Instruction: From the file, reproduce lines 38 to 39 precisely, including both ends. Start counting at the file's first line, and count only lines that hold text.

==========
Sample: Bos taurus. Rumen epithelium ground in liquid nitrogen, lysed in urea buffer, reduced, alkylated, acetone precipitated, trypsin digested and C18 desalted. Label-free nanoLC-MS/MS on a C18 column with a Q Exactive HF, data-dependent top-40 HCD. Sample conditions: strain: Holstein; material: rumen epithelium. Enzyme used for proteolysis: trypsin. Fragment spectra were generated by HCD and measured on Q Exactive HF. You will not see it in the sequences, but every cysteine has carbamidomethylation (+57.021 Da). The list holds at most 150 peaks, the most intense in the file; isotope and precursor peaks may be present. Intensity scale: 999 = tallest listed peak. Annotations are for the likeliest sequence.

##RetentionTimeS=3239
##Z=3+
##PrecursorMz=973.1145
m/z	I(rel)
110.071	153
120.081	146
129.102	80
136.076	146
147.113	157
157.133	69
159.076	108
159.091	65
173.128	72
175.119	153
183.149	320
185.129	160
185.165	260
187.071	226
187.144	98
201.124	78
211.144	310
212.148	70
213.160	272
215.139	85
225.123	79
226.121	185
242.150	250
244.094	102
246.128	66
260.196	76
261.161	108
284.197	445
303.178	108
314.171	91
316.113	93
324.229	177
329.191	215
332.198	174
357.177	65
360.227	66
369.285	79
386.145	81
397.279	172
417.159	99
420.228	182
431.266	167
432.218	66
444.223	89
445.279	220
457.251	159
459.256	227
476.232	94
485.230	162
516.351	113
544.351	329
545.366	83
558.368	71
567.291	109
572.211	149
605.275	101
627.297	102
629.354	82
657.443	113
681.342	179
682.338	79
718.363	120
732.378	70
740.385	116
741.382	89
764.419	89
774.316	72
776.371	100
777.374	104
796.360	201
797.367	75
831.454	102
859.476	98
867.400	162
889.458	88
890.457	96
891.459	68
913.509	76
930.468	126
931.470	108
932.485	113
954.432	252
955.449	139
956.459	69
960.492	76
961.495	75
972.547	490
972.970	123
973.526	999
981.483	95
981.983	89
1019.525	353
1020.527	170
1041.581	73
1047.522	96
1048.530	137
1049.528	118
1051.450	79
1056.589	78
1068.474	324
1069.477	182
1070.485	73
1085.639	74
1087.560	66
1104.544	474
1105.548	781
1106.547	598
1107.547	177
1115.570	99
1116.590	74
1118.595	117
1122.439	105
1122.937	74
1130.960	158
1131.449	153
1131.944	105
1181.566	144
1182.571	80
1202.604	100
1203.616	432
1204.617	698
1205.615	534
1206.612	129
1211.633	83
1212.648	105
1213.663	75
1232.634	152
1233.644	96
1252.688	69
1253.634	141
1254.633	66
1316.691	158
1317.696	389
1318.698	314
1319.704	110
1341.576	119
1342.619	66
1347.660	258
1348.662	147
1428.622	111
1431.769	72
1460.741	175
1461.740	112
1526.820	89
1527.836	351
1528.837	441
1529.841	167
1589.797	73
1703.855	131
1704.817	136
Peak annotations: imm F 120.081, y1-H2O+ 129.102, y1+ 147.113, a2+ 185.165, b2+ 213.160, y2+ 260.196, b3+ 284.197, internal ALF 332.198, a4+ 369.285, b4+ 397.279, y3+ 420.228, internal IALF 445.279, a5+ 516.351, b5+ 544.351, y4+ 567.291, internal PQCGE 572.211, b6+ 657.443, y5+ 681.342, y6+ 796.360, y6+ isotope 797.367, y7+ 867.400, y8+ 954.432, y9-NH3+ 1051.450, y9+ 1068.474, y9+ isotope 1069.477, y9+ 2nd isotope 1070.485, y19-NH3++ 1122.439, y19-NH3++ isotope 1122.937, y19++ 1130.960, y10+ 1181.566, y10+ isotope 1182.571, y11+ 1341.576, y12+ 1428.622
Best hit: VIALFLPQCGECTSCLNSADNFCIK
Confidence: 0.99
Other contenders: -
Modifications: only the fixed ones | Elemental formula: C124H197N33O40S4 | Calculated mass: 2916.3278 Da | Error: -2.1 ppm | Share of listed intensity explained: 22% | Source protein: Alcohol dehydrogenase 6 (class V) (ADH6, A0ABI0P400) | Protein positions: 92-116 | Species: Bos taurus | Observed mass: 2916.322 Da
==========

329.191	215
332.198	174